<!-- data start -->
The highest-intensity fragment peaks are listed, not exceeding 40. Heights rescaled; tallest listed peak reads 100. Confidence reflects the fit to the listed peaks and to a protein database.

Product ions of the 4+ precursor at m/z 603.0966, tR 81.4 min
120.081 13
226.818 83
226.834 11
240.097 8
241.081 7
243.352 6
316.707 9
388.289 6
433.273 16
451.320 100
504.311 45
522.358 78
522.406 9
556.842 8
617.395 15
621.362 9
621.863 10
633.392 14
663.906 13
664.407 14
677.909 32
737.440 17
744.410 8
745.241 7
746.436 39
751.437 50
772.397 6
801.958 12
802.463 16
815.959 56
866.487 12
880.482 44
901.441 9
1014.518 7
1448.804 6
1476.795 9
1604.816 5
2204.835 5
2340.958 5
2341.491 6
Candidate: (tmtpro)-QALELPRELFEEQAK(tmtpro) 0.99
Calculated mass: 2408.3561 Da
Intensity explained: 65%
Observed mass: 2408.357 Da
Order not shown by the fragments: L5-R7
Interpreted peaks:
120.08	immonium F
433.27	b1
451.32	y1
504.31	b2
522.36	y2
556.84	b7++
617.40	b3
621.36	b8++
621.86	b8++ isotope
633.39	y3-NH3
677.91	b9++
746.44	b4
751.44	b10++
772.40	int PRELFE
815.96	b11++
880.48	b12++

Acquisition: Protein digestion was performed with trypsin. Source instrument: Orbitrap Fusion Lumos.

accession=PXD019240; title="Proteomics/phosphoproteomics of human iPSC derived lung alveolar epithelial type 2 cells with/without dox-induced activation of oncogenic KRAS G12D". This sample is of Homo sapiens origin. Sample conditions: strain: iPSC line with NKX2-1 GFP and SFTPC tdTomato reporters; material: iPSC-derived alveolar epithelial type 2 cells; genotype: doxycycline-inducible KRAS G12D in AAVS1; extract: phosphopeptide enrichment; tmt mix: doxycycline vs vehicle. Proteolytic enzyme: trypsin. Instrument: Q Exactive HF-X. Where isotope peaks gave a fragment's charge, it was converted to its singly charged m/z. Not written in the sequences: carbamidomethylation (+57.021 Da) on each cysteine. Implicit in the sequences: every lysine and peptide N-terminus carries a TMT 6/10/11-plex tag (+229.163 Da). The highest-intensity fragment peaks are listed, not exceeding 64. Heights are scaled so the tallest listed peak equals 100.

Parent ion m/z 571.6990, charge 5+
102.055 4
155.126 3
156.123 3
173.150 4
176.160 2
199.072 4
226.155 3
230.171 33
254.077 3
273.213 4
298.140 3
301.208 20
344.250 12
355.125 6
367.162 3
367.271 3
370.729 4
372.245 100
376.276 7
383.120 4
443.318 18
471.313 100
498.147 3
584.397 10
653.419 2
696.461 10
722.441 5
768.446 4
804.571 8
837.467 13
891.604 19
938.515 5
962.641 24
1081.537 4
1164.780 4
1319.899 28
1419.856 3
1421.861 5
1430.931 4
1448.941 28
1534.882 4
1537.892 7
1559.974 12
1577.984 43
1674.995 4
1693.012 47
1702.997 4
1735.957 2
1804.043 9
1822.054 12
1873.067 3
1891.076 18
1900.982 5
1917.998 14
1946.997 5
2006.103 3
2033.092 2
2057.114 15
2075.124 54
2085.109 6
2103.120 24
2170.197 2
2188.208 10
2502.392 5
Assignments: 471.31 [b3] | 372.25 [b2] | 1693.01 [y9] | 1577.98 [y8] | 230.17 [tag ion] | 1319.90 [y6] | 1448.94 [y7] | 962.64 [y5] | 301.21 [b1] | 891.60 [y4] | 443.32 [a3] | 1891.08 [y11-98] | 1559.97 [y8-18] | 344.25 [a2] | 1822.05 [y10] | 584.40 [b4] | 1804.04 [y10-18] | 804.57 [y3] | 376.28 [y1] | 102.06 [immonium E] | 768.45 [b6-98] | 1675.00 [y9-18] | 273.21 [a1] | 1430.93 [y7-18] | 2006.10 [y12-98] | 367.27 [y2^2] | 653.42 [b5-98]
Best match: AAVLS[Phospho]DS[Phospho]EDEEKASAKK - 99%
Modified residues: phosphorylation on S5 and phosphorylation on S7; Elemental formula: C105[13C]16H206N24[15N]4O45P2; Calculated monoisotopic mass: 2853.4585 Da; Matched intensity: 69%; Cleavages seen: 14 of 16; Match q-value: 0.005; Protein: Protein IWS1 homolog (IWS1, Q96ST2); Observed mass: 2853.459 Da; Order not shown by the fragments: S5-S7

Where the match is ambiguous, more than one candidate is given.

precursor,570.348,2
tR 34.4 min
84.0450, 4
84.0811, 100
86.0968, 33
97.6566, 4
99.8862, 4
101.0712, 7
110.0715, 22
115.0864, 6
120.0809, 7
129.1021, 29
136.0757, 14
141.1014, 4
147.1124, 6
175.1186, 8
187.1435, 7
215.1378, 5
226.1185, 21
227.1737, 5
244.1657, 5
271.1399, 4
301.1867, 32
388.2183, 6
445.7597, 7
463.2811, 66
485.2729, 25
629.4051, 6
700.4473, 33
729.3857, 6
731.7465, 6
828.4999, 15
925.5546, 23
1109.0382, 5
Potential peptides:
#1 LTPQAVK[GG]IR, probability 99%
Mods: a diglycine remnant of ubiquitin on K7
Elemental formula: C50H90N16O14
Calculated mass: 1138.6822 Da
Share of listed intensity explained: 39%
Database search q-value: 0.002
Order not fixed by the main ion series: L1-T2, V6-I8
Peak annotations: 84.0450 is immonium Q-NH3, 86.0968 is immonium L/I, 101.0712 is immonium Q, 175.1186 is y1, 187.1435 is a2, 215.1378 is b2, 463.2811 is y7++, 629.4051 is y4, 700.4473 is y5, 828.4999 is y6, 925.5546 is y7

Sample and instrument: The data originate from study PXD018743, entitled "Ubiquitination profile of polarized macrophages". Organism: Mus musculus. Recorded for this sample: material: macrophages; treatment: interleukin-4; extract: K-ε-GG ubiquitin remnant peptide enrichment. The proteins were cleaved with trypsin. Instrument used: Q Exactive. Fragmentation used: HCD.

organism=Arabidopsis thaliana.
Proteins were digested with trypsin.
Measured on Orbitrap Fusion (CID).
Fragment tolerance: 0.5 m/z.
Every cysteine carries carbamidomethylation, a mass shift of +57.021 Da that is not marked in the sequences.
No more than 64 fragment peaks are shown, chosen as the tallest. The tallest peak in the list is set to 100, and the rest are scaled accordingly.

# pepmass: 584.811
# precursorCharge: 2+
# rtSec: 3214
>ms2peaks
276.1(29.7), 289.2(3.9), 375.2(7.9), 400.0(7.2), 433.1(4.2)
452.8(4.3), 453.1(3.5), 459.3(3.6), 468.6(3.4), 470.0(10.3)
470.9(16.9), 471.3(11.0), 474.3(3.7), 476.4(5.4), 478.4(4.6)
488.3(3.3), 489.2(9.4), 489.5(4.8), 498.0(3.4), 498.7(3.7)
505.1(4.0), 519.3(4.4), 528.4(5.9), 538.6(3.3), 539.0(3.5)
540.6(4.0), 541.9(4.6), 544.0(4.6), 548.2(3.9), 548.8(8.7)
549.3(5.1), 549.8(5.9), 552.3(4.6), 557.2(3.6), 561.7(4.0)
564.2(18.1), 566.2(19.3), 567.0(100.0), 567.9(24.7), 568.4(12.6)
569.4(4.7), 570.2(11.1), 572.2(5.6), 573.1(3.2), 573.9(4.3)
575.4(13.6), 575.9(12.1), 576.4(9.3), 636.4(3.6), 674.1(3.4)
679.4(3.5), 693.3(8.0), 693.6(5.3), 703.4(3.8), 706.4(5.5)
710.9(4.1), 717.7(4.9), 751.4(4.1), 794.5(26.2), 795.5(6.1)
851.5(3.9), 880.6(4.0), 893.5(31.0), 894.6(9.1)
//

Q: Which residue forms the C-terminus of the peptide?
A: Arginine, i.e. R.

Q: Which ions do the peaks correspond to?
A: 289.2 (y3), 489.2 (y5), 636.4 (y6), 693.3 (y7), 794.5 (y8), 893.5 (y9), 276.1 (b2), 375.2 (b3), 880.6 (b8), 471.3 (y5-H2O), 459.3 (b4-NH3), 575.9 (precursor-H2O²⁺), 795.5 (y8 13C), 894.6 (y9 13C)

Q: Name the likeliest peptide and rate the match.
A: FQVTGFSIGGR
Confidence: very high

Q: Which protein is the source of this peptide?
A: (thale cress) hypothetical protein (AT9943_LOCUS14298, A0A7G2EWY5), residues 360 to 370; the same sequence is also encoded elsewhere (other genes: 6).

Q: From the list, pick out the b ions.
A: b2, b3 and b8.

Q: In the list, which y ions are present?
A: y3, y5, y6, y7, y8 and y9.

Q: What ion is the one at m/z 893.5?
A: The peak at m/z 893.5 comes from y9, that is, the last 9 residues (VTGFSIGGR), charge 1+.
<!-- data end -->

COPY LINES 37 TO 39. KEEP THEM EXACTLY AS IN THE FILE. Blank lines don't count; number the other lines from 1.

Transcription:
1448.804 6
1476.795 9
1604.816 5